Weekend Suggestion: Visit Castles in Vojvodina

Have you ever wondered what it was like to live in a court? The time of aristocracy may have passed, but around sixty Vojvodina castles and summer houses testify to it today, standing proudly like fairy-tale buildings, telling legends about the noble families, tragic loves, stories of balls and turbulent historical and political turmoil in this area. On the last weekend in May, we suggest that you go outside of Novi Sad and visit some of the castles we have singled out for you. Although some of them are not open to the public, their beauty will win you over at first sight.

Vojvodina is adorned with more than 60 magnificent, old castles and nobles’ summer houses, which were once intended for occasional or permanent residence of upper and wealthier social classes. Some of these buildings are in excellent condition and have a modern purpose, some are in private ownership, and some are, unfortunately, in ruins, overgrown with ivy and weeds. These breath-taking buildings are the guardians of the history and architecture of the 18th and 19th centuries when they were usually created, following the example of the European nobility. At the time, a rich bourgeois class and a petite noblesse emerged in this area, as well as large spahi estates on which such buildings were erected.


Castle Fantast, nearby Bečej is a monumental building from the beginning of the 20th century. This is one of the best-preserved and most magnificent castles in Vojvodina. It belonged to the Dunđerski family, one of the wealthiest families in Austria-Hungary in the 19th century. They owned as many as seven castles. Legend has it that it was built by Bogdan Dunđerski out of spite, to prove the opposite to all the malefactors who claimed he was bankrupt. He named it Fantast after his favourite stallion, who was buried on the castle estate. In the courtyard of the castle, there is a church, which serves as the tomb chapel of Bogdan Dunđerski. The mosaics in this chapel were painted by the famous Uroš Predić. One of the icons is very unusual. Allegedly, Bogdan asked that the Madonna look like Mara Dinjački, the woman he was in love with. After the Second World War, the chapel was supposed to be turned into an electric power plant, but Uroš Predić managed to save it. Only the walls and doors of the old castle remain authentic, while the original furniture, crystal chandeliers, works of art, and carpets disappeared after the Second World War. For a time, the castle was a sheep barn, until it was finally renovated and turned into a luxury hotel. Fantast can be visited alone or accompanied by a guide. Today there is a horse stable with around 80 heads, a gallop training trail, a huge French-English-type park, walking trails, tennis courts, and a traditional carriage that you can ride. The castle is a Monument of Culture of Exceptional Importance.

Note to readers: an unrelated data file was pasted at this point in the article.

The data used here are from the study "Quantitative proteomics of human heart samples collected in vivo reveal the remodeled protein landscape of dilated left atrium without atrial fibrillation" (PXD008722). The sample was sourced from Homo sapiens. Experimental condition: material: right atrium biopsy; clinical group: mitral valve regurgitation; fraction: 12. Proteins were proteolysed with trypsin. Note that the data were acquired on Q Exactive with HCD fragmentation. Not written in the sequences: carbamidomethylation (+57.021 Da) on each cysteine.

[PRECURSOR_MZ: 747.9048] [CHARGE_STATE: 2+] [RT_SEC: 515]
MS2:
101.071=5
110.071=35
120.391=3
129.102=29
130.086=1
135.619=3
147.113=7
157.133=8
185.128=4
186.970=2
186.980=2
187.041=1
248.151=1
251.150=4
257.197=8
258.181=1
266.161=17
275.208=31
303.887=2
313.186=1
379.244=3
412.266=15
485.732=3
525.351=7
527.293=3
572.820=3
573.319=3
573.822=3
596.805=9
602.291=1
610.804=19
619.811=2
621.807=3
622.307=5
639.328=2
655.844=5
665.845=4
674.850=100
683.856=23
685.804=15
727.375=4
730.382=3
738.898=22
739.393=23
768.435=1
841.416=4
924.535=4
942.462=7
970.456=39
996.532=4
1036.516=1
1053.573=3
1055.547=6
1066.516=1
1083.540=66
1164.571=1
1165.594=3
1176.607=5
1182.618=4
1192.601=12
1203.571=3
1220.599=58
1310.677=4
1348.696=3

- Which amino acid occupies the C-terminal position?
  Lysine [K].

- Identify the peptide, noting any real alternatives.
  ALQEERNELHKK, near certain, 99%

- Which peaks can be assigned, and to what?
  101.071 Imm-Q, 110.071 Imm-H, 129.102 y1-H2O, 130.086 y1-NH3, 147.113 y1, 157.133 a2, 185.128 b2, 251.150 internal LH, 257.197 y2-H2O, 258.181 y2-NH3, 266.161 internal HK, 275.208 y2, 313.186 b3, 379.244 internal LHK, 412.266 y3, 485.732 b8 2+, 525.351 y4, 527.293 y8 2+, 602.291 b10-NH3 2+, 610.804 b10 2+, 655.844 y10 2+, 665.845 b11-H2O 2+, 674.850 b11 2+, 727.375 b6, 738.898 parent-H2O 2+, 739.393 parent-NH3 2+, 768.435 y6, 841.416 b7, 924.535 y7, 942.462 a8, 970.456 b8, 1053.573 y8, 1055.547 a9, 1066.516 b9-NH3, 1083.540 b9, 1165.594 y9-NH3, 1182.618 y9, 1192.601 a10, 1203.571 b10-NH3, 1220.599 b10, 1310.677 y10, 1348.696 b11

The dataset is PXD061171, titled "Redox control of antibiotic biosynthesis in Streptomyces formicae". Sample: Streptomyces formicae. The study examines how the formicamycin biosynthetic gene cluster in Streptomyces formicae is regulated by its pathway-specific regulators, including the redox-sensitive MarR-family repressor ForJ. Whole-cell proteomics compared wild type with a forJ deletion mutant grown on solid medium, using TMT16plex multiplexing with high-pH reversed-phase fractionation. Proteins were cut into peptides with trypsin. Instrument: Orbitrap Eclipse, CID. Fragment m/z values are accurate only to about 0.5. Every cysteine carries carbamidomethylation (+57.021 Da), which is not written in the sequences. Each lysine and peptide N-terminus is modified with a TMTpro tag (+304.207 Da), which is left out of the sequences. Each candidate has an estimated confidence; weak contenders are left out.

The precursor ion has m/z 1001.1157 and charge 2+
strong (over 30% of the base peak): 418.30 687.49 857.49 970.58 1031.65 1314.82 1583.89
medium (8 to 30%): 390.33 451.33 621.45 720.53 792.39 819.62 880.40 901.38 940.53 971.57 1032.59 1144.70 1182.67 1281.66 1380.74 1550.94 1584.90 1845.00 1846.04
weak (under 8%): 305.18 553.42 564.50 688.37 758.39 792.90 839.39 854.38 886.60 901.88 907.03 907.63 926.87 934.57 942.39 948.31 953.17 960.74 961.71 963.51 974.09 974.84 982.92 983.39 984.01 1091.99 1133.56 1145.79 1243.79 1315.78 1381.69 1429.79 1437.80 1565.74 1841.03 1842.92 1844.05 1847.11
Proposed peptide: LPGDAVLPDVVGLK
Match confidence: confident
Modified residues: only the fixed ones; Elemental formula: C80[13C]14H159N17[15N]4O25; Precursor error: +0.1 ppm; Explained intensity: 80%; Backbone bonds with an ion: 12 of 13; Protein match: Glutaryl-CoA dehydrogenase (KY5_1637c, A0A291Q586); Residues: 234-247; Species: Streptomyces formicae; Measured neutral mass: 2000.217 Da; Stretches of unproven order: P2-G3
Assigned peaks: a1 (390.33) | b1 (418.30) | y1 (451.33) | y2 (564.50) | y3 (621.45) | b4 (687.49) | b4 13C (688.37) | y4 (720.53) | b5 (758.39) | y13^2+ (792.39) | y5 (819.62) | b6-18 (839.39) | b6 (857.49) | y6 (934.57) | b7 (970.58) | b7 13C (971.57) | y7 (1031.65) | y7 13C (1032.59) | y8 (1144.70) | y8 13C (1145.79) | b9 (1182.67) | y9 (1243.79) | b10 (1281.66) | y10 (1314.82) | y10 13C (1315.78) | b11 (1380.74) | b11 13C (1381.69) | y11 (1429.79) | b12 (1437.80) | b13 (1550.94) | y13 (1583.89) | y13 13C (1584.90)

Dvorac Stratimirović – Dunđerski

A complex of two castles was built in Kulpin, for the Stratimirović family. The smaller castle was built at the end of the 18th century, and the larger one in the middle of the 19th century. At the beginning of the 20th century, the entire complex was bought by Lazar Dunđerski, who contributed to the development of Kulpin. The Dunđerski family kept the property until its nationalisation in 1945. The great castle was reconstructed in 1912, according to the project of the architect Momčilo Tapavica. A frequent guest was Queen Marija Karađorđević, with her sons. Due to the preserved architecture and interior, this building is often used for making local films and series. Both castles are cultural

monuments, although the great castle now houses the Agricultural Museum, which is open to visitors. Visitors to this complex can see antique furniture from that time, an exhibition of agricultural machinery and tools, objects of traditional Vojvodina rural culture, the Serbian Orthodox Church, and the Slovak Evangelical Church.